The Man Who Would Be King: The First American in Afghanistan

by Ben Macintyre

New York: Farrar, Straus and Giroux; 351 pp., $25.00

In recent memory, when we think of Afghanistan, we recall perhaps first the struggle of the CIA-backed mujahideen guerillas against the Soviet invaders.  The Soviets lost 50,000 men and eventually their power, but in their (our?) victory(?), the Afghans lost a million people and such unity as they had.  The transition through civil war to the Taliban is a bit fuzzy, though the impression of “blowback” is unmistakable.  More recently, we think of videotape of bombs falling on rocks and the bizarre displacement of Afghanistan by Iraq in American bombsights.

The sense of what Yogi Berra called “déjà vu all over again” is rather disquieting.  America’s repetition of British imperial entanglements offers many points of ironic reflection, not the least of which are the willfully misleading tone of our national rhetoric and the mordant formulation “Wolfowitz of Arabia.”  Of course, we all relate to the surreal politics of our time as best we can.  I, in considering these matters, think of attending a garden party more than three decades ago at which I heard Jerry Bremer (our recently dethroned proconsul in Iraq) declare that Afghanistan, his first diplomatic posting, had many strategic options.  Indeed it did.

British journalist and author Ben Mac-intyre has had his own experience of Afghanistan and has gone on to actualize and substantiate the imaginative vibrations and resonances he sensed there in 1989.  One echo was of Rudyard Kipling’s story “The Man Who Would Be King,” written in 1888 when the author was but 23 years old.  Macintyre calls Kipling’s story “thrilling stuff, a story of freelance imperialism in which a white man becomes a powerful potentate in a distant land, but also a cautionary tale of colonial hubris, ending in disaster.”  He is right as far as he goes, but I think there is more to say about Kipling’s great tale in its own right.  As for the historical genesis of that fiction, Macintyre has made a tremendous contribution—or, rather, two contributions—to our understanding of the colonial imagination.

Macintyre came across hostile accounts of Josiah Harlan (1799-1871)—American Quaker and Freemason from Chester County, Pennsylvania, adventurer, quack, mercenary, and mountebank—in colonial British sources.  The bulk of Harlan’s papers were thought to have been lost in a fire in 1929, but Macintyre found his journals and other materials, misplaced in a local library.  Harlan had boasted in 1842 that he had once been the prince of Ghor or Ghoree, a realm high in the Hindu Kush, under a secret treaty with its ruler.  This boast was assumed either to be untrue or to be without foundation, but Macintyre found the document itself, justifying Harlan’s claim to exotic royalty.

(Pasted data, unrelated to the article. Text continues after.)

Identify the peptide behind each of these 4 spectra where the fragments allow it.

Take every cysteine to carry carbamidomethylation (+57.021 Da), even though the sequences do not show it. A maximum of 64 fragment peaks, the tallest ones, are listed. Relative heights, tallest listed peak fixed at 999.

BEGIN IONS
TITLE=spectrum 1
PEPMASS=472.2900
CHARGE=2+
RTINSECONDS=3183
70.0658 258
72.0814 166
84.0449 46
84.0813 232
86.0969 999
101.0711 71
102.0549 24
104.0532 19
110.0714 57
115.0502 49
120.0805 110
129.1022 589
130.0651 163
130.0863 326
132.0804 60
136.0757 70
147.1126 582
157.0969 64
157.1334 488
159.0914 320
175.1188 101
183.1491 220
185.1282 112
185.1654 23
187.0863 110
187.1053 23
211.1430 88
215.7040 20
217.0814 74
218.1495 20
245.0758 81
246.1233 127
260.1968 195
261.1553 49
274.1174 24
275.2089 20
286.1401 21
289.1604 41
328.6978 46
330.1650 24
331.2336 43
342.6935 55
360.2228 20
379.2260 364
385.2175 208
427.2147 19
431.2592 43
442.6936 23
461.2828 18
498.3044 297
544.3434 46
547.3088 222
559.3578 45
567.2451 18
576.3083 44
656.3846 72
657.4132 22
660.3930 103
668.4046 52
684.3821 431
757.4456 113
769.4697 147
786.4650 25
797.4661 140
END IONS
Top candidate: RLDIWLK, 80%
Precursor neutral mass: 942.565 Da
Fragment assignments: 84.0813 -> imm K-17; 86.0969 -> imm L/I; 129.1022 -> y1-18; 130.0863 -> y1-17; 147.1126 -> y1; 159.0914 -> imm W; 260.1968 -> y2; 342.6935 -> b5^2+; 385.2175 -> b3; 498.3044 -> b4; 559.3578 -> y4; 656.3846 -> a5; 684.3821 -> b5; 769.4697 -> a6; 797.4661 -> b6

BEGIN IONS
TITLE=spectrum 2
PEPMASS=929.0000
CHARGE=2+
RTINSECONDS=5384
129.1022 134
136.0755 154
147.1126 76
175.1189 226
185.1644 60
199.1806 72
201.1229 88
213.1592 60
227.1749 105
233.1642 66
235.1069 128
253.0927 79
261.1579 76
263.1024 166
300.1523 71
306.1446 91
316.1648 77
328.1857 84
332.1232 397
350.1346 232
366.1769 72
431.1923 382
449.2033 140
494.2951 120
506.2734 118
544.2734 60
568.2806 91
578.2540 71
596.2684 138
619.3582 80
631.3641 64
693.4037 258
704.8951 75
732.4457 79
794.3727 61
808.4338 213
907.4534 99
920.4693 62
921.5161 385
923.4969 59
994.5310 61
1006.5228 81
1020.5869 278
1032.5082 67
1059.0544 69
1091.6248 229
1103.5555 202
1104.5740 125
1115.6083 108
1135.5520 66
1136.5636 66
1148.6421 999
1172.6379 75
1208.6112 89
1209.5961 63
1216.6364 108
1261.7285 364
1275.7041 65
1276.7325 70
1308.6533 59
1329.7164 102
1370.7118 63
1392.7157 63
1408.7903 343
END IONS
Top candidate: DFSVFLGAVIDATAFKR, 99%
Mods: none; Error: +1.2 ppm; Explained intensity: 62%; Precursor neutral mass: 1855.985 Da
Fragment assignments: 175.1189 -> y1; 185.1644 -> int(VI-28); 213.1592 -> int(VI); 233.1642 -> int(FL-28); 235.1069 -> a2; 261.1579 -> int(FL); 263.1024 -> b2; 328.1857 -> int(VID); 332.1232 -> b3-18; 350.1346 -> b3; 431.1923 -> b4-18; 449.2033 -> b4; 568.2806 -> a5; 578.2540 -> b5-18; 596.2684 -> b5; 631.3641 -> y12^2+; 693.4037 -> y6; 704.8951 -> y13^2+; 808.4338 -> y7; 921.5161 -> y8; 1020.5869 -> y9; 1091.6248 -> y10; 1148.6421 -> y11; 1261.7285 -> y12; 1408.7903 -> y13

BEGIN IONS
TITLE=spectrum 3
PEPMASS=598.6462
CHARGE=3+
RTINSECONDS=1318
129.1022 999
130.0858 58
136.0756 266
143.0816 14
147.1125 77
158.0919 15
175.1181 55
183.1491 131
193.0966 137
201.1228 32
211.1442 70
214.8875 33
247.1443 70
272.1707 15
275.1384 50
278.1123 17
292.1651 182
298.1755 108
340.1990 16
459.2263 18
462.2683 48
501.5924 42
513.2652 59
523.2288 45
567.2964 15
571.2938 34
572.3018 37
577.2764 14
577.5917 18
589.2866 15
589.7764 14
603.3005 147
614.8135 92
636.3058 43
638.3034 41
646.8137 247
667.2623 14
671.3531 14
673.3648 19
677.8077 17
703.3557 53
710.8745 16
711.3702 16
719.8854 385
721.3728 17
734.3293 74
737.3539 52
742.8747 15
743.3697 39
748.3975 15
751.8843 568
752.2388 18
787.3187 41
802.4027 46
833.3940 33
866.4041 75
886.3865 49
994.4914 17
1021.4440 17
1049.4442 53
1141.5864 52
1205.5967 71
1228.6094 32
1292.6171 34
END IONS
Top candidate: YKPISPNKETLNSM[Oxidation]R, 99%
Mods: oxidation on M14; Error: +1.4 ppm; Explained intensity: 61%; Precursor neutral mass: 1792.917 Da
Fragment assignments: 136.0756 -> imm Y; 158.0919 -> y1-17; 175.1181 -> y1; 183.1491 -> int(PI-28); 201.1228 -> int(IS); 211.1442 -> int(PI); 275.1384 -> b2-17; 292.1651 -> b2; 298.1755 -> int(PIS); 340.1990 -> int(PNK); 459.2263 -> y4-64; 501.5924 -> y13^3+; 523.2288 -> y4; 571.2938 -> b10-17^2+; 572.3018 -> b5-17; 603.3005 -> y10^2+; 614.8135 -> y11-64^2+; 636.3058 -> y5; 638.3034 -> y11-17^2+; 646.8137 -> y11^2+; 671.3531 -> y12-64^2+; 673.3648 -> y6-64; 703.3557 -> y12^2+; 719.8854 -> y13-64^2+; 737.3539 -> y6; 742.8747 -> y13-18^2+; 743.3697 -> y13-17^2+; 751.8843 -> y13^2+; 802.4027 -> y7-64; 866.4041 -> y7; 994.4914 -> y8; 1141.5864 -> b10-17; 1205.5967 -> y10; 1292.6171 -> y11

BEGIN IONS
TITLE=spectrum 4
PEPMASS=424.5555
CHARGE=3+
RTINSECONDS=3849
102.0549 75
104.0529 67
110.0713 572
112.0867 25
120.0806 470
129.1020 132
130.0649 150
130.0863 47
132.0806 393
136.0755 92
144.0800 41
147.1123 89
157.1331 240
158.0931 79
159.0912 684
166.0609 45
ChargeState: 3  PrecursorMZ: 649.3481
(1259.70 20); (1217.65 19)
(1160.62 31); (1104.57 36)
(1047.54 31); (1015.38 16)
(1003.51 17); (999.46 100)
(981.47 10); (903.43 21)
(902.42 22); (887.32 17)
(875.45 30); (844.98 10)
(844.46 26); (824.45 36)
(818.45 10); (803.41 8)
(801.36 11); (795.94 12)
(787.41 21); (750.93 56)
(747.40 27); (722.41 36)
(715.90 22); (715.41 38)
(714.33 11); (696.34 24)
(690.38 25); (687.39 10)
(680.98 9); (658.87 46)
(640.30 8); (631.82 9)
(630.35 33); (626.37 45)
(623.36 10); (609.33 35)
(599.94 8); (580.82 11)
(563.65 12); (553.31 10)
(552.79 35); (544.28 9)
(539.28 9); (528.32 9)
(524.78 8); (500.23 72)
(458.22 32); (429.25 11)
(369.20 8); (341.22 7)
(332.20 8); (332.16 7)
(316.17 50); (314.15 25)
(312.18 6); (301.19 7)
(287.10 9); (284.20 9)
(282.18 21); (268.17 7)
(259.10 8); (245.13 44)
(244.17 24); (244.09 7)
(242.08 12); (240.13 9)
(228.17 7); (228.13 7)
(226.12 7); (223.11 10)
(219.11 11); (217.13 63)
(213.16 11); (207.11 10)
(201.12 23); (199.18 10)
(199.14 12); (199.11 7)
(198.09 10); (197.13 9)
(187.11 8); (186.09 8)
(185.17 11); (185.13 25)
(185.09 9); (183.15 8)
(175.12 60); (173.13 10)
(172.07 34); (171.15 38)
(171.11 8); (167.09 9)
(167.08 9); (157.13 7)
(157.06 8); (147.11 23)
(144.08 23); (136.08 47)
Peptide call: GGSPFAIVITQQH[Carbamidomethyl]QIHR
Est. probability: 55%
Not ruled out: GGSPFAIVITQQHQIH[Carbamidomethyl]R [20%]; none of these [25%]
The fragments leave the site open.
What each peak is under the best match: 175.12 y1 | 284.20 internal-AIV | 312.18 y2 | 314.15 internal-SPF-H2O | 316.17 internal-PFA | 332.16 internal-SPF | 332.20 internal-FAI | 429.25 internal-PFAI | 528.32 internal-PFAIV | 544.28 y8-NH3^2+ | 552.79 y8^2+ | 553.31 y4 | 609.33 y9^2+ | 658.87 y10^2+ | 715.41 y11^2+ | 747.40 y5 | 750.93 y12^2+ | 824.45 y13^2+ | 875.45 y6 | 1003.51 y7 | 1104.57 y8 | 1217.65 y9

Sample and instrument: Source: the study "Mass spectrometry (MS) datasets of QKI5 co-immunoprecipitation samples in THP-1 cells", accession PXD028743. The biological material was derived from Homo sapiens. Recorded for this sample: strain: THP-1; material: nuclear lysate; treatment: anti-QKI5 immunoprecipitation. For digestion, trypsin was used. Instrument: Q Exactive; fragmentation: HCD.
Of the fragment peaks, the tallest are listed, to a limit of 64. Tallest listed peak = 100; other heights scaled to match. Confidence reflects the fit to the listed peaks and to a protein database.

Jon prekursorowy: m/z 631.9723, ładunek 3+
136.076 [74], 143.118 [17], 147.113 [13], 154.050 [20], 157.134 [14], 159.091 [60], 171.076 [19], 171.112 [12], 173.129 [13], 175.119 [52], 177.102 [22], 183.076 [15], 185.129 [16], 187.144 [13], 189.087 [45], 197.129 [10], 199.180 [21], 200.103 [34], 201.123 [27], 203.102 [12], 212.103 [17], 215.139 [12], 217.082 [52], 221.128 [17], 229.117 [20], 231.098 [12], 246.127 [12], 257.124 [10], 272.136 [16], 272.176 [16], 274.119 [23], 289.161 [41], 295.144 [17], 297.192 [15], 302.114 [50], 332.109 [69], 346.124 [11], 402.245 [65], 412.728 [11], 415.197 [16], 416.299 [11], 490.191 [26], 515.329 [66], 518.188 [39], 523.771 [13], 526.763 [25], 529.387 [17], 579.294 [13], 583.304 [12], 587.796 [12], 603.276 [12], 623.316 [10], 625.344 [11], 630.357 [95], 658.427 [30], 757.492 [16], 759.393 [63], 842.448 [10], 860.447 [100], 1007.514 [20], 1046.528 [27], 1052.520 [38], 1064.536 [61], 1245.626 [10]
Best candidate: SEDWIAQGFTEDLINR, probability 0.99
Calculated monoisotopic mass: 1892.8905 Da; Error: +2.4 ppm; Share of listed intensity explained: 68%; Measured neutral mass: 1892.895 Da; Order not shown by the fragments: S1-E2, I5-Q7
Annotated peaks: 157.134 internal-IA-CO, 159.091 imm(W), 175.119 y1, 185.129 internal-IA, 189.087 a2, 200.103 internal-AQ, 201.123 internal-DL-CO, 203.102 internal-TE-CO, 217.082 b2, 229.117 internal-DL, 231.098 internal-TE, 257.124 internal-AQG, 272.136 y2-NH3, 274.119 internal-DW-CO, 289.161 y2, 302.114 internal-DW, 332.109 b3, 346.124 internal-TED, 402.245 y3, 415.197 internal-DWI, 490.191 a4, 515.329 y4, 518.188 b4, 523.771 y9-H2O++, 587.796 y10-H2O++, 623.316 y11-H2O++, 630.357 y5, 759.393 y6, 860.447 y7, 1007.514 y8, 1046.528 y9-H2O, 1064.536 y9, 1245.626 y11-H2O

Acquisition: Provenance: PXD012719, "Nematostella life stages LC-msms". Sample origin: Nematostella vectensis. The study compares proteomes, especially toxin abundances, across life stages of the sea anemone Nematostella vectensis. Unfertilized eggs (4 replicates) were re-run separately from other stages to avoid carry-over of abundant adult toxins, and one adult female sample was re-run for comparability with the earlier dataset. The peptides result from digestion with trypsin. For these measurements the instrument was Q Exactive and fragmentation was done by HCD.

But there, yellow with age at the bottom of the box, was a document, written in Persian and stamped with an intricately beautiful oval seal, a treaty, 170 years old, forged between an Afghan prince and the man who would be king.

Macintyre’s second contribution is hard to define exactly, though easy to sense.  I do not know whether it is his powers of expression or the vision and empathy that are expressed that lend his account such distinction.  However that may be, his book is a whopping good read, whether he is accounting for all the senses in which Alexander the Great is such an imposing figure in history, in Afghanistan, in Harlan’s imagination, and in Kipling’s tale; or taking us through Harlan’s campaign of 1838-9.  Harlan led a division of the Kabul army of Dost Mohammed Khan as a punitive expedition against Murad Beg, khan of Kunduz, Uzbek warlord and slave trader, over the Hindu Kush, marching in the footsteps of Alexander.  With nearly 4,000 men, 2,000 horses, 400 camels, and a bull elephant, Harlan sallied forth to cross mountain passes of nearly 16,000 feet.  As he said, with the air too thin for flight, “large storks could be seen labouring up the steep passes on foot.”  The result of his expedition was both a glorious beginning and an ignominious end.  Though he was secret royalty, he could not exploit the opportunity, for, as luck would have it, the results of his expedition were swept away by the British invasion of Afghanistan.  Of the 15,000 people of the British incursion, only one survived.  Harlan returned to America and obscurity.

The story of Harlan is not quite justified altogether for its own sake; Macintyre connects it firmly to Kipling’s story.  One stone that he has left unturned is a more precise attack on the great tale itself—a miniaturization of epic, romance, and tragedy, a triumph of the vernacular, and an object lesson in the craft of embedded or displaced narrative.  Even Conrad’s Heart of Darkness owes something to it; and we must be reminded that Conrad’s character Lord Jim is based on James Brooke, the White Rajah of Sarawak, who is alluded to in Kipling’s text.  Another rock to be turned over, in my opinion, is to examine the phenomenon of the “bloody Quaker.”  Was Harlan so exceptional after all?  As Martin Green has pointed out, the bloody Quaker is a staple of imperial romance, in Defoe’s Captain Singleton, as well as in Cooper’s Leatherstocking tales, in Robert Montgomery Bird’s Nick of the Woods, and Melville’s Moby-Dick.

Finally, I must add one further reflection.  The excitement of Macintyre’s narrative, regarding both Harlan and his own exploration, rather masks the truth that his account is fundamentally an inspired work of creative scholarship.  What would have happened if the story had been written by an abstracted academic, hag-ridden with postmodern clichés about Harlan’s sexuality, political incorrectness, misogyny, and orientalism?  The tale would have had no teller and would have died as a monograph.  Instead, a vivid and shrewd imaginative engagement has found its own best expression in this brilliant recital.